If you read the news regularly, I’m sure you’ve come across the story of the cat in Bakersfield, California who chased off a dog that had bitten a 4-year old boy while he was playing outside. The cat, Tara, is the family cat of Jeremy (the boy) and his parents. The dog’s name is never mentioned in any article I could find. He simply remains “the dog” in the same way “the perpetrator” or “the killer” would be referenced in a human crime story. Not surprisingly, “the dog” will be euthanized after a 10-day quarantine period because an animal with “a bite history” would be a liability and danger to the community. Can you imagine if we euthanized every human who had a history of aggression that was a liability and a danger to the community? Our population would be much smaller. Hell, I probably wouldn’t even be sitting here typing.
Of course I can appreciate the story and I understand why it’s gone viral because cats aren’t generally known for their selflessness. I will always appreciate stories that show another side to humans or animals that change our perceptions and illustrate a trait we previously assumed couldn’t exist in them. If only we gave all animals the same chance to exercise their instincts and abilities and allowed for their true selves to show, a feat that’s impossible when they’re stuck in a battery cage or a 2-foot wide crate. Doesn’t it stand to reason that if dogs and cats are capable of “heroic” acts that other animals are too?
There are many, many stories about other species of animals showing the same behaviour and capabilities as Tara. People who are around turkeys, pigs, chickens, ducks and cows can tell you stories of the same protective behaviour that Tara showed. Some stories even make the news but not often enough since most other animals are not considered “pets” but “products” and never get the chance to reveal what they’re truly made of because they are trapped on a factory farm. In fact, since most of them live and die in these conditions, they themselves never get to realize their full potential.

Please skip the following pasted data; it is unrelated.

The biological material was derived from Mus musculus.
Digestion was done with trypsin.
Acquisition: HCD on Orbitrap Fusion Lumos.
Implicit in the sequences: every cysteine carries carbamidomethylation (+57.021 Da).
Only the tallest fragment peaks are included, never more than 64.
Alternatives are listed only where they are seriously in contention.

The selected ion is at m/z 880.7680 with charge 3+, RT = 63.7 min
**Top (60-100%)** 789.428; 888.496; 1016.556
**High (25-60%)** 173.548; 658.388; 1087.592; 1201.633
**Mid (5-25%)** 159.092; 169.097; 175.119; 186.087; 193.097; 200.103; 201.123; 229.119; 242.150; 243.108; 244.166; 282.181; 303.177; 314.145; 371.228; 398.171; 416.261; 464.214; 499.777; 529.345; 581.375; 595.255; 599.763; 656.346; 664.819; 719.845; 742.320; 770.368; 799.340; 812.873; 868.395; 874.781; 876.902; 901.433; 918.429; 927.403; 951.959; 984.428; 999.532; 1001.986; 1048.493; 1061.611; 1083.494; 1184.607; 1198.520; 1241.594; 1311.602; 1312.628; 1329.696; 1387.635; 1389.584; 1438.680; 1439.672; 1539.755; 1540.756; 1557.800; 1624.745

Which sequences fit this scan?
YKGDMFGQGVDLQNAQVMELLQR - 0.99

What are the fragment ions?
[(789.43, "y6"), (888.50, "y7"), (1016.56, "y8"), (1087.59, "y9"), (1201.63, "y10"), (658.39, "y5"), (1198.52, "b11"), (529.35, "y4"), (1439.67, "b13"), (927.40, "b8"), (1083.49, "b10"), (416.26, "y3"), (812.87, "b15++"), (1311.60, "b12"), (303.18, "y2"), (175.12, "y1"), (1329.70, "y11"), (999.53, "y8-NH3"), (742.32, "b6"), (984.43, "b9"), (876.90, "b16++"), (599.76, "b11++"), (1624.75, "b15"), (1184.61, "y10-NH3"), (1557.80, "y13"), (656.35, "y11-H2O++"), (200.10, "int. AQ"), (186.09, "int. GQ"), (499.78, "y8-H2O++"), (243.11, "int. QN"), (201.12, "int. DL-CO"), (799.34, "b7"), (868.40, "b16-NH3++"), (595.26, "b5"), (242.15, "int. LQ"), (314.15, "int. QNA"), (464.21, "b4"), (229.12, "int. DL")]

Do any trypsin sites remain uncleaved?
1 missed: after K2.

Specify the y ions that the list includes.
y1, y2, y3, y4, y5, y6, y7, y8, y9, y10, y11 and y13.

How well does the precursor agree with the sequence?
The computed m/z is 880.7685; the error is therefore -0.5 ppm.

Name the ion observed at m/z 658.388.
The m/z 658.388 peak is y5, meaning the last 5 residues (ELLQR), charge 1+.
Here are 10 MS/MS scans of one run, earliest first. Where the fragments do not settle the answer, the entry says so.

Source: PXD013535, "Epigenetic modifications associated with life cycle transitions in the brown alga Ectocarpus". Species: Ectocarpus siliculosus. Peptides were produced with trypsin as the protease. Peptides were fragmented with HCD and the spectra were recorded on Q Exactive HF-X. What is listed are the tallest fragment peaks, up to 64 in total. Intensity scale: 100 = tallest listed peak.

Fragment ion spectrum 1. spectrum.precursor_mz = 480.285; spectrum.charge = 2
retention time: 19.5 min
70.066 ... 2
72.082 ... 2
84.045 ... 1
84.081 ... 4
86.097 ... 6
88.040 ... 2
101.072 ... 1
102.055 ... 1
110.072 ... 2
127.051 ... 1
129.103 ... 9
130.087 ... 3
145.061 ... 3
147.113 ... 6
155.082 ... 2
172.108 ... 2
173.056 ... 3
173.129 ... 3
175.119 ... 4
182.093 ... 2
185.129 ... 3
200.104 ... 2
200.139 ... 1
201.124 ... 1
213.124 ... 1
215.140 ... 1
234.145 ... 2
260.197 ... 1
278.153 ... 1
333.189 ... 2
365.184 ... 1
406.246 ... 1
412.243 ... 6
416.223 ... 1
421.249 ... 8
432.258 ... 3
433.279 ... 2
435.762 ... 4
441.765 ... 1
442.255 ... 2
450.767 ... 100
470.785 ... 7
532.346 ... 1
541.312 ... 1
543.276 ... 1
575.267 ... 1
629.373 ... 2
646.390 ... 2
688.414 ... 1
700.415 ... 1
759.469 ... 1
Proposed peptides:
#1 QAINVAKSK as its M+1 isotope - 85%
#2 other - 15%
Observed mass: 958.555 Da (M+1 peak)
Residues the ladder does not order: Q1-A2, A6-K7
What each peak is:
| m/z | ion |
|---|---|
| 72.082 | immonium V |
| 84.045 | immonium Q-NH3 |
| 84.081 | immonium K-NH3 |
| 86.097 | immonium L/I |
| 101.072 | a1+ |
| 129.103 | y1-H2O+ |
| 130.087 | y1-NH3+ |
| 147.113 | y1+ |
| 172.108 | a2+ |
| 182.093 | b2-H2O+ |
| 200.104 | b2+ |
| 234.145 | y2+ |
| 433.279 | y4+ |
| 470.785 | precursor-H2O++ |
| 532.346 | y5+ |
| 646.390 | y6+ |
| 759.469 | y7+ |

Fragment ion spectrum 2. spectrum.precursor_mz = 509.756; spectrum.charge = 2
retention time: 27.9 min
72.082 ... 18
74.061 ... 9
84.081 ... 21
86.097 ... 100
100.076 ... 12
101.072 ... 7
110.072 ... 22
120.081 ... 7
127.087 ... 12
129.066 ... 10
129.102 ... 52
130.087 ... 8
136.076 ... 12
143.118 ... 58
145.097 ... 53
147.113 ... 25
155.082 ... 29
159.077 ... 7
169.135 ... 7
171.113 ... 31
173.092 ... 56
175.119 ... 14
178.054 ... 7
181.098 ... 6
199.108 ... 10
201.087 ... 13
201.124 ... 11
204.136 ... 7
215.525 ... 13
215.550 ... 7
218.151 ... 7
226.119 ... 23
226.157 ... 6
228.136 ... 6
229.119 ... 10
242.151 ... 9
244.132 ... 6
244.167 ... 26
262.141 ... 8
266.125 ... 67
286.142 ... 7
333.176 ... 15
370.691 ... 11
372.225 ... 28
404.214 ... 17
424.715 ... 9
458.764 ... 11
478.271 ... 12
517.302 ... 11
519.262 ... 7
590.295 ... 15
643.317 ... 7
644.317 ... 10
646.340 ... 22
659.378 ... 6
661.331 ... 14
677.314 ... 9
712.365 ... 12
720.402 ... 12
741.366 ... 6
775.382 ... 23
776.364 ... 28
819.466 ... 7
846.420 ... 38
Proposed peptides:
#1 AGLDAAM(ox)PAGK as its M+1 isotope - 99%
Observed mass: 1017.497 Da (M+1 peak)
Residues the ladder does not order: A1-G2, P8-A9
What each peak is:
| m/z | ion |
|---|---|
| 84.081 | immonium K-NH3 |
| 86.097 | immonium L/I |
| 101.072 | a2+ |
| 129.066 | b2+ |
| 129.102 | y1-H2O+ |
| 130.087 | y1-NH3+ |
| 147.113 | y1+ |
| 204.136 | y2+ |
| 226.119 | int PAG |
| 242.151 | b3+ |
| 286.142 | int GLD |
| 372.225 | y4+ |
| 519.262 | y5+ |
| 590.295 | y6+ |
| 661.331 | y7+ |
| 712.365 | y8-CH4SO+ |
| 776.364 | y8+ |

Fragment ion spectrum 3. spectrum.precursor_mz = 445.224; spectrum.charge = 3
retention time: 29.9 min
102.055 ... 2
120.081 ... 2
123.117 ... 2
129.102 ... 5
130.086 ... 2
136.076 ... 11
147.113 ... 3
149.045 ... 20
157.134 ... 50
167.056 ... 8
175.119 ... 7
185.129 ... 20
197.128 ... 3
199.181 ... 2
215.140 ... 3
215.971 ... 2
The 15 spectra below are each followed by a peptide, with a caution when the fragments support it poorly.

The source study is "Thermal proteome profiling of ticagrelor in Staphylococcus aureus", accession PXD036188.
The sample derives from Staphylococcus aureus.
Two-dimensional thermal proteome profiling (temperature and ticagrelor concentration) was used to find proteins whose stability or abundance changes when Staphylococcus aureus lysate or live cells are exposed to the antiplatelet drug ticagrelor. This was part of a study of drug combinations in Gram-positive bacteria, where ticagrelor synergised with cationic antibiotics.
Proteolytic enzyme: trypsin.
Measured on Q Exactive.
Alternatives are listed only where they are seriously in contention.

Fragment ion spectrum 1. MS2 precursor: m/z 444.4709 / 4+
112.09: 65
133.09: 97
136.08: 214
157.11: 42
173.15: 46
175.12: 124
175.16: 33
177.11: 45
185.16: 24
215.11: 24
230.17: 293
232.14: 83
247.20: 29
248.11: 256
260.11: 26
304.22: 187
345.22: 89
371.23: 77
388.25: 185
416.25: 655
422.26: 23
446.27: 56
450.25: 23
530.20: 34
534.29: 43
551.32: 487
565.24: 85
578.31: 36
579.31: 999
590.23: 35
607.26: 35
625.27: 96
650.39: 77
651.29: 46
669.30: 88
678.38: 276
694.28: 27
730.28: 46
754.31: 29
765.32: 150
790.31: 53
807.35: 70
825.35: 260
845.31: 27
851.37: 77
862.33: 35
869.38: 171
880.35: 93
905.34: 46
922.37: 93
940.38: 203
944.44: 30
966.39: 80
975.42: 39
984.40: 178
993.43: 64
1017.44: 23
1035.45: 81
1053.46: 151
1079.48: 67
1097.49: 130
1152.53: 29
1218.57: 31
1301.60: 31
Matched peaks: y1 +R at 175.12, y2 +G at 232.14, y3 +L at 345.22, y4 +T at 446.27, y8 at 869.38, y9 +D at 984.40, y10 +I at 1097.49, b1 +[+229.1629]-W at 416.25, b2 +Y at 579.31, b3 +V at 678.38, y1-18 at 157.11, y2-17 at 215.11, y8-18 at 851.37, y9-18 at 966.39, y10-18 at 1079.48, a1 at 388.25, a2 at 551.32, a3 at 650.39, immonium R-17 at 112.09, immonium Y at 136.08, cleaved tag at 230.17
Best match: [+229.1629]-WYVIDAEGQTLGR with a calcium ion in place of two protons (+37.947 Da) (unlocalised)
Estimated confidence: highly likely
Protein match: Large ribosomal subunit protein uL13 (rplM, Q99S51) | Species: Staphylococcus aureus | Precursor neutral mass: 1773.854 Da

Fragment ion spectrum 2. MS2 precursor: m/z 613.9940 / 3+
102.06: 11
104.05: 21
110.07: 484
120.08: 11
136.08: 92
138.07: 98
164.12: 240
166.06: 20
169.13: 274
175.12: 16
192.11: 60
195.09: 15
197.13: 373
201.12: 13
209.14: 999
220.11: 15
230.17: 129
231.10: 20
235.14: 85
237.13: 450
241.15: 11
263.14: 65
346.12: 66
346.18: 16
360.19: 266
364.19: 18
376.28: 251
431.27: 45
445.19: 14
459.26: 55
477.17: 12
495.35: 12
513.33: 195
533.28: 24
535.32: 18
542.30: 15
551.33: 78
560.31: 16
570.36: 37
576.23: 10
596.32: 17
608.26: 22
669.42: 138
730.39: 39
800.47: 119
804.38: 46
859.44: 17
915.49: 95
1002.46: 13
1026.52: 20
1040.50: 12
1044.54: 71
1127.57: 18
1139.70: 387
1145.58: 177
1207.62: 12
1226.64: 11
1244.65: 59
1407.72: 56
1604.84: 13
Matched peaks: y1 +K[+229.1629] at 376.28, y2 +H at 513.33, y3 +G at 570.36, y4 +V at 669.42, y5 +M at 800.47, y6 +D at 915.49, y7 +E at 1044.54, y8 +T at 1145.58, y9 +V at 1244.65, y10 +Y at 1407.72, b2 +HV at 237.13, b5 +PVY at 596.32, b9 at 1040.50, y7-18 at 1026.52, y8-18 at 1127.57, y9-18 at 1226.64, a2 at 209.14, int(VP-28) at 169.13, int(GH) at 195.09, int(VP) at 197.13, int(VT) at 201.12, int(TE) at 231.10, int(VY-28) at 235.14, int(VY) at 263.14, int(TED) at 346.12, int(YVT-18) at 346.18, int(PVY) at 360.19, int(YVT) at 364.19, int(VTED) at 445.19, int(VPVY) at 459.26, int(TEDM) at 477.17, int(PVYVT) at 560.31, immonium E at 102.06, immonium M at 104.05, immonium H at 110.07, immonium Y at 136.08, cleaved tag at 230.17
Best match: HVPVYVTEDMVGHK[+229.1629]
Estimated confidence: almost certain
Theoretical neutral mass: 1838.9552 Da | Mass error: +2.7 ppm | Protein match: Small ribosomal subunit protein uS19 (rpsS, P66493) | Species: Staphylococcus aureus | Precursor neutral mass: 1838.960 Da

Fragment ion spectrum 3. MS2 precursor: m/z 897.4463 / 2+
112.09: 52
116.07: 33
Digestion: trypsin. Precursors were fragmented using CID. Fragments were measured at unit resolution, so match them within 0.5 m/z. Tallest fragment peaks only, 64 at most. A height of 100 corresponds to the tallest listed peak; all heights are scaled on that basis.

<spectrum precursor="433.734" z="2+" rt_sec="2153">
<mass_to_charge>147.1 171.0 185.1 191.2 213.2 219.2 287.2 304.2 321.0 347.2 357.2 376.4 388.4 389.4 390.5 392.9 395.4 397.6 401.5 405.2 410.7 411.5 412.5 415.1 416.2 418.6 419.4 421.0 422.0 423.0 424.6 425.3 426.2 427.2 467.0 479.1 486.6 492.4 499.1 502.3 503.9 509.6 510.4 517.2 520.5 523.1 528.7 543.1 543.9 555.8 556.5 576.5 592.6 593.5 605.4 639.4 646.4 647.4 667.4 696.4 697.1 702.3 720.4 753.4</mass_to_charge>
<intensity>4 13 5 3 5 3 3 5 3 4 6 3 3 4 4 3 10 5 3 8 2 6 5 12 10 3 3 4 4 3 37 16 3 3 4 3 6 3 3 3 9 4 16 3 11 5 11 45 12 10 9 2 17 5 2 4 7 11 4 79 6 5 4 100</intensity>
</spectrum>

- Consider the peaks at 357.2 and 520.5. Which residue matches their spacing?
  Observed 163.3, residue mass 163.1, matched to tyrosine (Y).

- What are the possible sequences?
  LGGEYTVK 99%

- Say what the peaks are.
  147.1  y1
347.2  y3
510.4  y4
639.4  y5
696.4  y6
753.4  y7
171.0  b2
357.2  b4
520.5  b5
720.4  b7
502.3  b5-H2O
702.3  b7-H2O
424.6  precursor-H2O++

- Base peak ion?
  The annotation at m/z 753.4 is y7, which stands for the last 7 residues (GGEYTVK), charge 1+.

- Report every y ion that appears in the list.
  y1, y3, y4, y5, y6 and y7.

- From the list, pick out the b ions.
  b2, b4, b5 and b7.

I will share with you a very famous story of a pig named Lulu. I only read it for the first time this year and it gave me chills. Not only because it’s a great story but it blew the doors off my previously held conceptions of pigs, typically thought of as filthy and stupid and not good for anything but bacon. In an instant, this story altered my thinking and pushed me to further find out more about pigs and how truly misrepresented they are. The event with Lulu happened in 1998 and I’m going to use Jeffrey Moussaieff Masson’s version of it from his beautiful book, The Pig Who Sang to the Moon since that’s where I first read it:
“It is hard to accept instinct as the only valid explanation for the extraordinary behaviour of Lulu, a 200-pound Vietnamese pot-bellied pig living at Animal Place…..their behaviour is basically identical to that of a barnyard domestic pig. This is what the following story demonstrates: Joanne Altsmann was in her kitchen one afternoon, feeling unwell, when Lulu charged out of a doggie door made for a 20-pound dog, scraping her sides raw to the point of drawing blood. Running into the street, Lulu proceeded to draw attention by lying down in the middle of the road until a ca stopped. She then led the driver to her owner’s house, where Altsmann had suffered a heart attack. Altsmann was rushed to the hospital….and knows in her bones that Lulu’s sixth sense saved her life.”
That story also made the news at the time and is so famous that if you Google the name Lulu, “Lulu the pig” comes up right after “Lululemon”. What I believe makes both the story of Lulu the pig and Tara the cat so popular is that they saved humans. Yes, the public is amazed that these particular species of animals are capable of such responses but they are also considered more worthy because the lives they protected and saved were human. If only humans who devote their lives to saving and rescuing animals were treated with the same respect and recognition.